Reasonable questions when the topic of God comes up.

(1) If the topic of God comes up in a confrontation or even in conversation, e-mail, etc. the following might be asked (especially when it is one to one):

Ask about his personal God if he claims he has one.
What is your personal God like?  (This reflects on the person)
What exactly is your personal God like?

If one of the answers is that his God is the creator and/or upholder of the Universe; this indicates the person can very easily projecting his personal God to dominate others.  The person may claim that his personal God survives the death of the person's brain and therefore worthy of obedience.  This may or may not be dangerous at the present, but may be under different conditions in the future.

Many of the questions in the next section could also be asked here.

(2) Since belief in Jesus as a personal God is common in our society -- that the Bible is often considered the book of Authority or/and that the Church is the Authority -- some questions might be as follows:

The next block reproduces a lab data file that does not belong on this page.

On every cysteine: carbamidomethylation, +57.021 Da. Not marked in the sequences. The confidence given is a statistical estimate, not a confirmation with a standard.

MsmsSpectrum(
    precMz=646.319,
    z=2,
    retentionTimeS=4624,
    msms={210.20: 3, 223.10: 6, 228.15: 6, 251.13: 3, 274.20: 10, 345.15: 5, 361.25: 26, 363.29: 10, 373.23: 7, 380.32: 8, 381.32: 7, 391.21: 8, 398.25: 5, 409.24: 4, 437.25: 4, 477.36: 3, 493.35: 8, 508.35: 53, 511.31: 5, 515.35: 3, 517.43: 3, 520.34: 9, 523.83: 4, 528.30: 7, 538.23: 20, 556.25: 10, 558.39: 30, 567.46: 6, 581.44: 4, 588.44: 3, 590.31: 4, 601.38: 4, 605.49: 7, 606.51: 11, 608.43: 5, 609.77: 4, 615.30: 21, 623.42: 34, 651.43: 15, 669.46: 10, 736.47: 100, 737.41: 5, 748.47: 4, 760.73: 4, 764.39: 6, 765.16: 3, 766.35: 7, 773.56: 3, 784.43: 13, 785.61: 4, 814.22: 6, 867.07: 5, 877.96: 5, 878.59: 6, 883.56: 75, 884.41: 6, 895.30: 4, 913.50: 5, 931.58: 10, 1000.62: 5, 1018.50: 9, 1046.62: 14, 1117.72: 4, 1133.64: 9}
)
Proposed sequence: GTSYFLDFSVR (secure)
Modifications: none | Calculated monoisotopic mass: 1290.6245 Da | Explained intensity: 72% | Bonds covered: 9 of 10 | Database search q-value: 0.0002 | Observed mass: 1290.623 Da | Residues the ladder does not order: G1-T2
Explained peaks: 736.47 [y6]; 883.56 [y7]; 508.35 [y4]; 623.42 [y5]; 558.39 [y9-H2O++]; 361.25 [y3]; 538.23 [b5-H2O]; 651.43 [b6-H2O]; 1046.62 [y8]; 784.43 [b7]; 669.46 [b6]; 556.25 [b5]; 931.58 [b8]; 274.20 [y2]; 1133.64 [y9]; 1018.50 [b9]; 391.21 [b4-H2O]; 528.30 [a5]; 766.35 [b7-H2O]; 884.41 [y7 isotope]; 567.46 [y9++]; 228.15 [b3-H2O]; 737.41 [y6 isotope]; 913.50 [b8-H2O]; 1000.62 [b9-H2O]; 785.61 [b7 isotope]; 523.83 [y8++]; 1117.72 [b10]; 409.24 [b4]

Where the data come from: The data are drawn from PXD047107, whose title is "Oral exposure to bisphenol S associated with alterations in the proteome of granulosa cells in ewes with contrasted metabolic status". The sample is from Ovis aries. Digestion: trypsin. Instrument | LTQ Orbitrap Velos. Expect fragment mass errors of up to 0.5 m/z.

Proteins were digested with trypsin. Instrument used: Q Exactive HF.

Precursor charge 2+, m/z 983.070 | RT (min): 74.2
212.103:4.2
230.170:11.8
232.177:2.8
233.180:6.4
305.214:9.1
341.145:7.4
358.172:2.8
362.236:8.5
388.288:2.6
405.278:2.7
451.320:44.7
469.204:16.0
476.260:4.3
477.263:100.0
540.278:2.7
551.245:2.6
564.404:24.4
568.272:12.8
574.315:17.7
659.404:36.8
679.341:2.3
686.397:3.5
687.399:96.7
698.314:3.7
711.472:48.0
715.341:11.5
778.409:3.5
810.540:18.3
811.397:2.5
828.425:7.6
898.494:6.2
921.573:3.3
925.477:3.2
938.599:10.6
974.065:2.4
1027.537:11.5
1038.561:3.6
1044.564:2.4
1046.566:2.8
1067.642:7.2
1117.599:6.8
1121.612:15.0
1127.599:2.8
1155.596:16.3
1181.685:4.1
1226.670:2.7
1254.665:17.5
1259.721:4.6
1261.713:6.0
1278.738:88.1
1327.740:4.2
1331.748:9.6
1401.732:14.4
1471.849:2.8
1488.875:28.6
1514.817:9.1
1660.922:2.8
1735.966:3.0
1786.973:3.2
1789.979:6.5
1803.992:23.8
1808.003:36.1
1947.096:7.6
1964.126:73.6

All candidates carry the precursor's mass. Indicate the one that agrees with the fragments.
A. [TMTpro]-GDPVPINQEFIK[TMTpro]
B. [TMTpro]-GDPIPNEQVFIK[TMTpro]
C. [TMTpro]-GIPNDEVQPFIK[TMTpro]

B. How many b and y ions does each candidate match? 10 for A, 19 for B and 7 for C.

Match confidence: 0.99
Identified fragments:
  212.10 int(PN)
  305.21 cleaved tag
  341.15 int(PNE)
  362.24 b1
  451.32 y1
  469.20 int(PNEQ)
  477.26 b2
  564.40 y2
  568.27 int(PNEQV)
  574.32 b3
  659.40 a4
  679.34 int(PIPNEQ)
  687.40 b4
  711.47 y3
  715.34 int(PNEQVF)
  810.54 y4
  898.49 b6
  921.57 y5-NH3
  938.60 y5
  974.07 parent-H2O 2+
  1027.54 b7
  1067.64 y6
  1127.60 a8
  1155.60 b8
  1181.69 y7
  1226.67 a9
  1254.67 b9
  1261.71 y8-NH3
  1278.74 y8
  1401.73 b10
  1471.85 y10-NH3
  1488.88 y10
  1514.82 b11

Exactly what part of your personal God, Jesus, do you believe in:
-- private prayer or public prayer? 
Matthew 6:5 - 7
-- give all your belongings to the poor? 
Luke 14:33 
-- leave family to follow Jesus?  
Matthew 10:34
-- love your neighbour?   Mark 12:31   Who is your neighbour?  
-- blessed are the poor?  
Luke 6:20

What does your personal God, Jesus, say about:
-- abortion? for or against abortion?
-- stealing? (in all circumstances?)
-- lying? (under all circumstances?)
-- slavery?
-- sexual equality?
-- sex? birth control?
-- murder or kill? in war?
-- gambling?
-- alcohol?
-- people that believe opposite to or different than your personal God?
-- atheists or non-theists or naturalists?
-- science?
-- evolution?
-- other animals in relationship to humans?
-- capital punishment?
-- UFO's, ESP, spirits, miracles and other New Age beliefs?
-- suffering? pain?
-- capital punishment?
-- suicide?

Some personal Gods are better than others, just as some people behave better than others in their relationship with other people, with animals, with the rest of the world.  Since the origin of a personal God is the brain of the person, a description of this God can tell a lot about that person.

When the person mentions attending church, synagogue, temple, mosque, mass, or other religious gathering, ask, "Do you enjoy going to Church?" or whatever -- puts the onus on him -- it has him thinking about why he attends.  If the person continues and asks if you would come to one of these gatherings, you might say, "It may be your choice and I hope you are happy with it;  I am happy not to choose to be there."

Ask these questions out of interest and curiosity.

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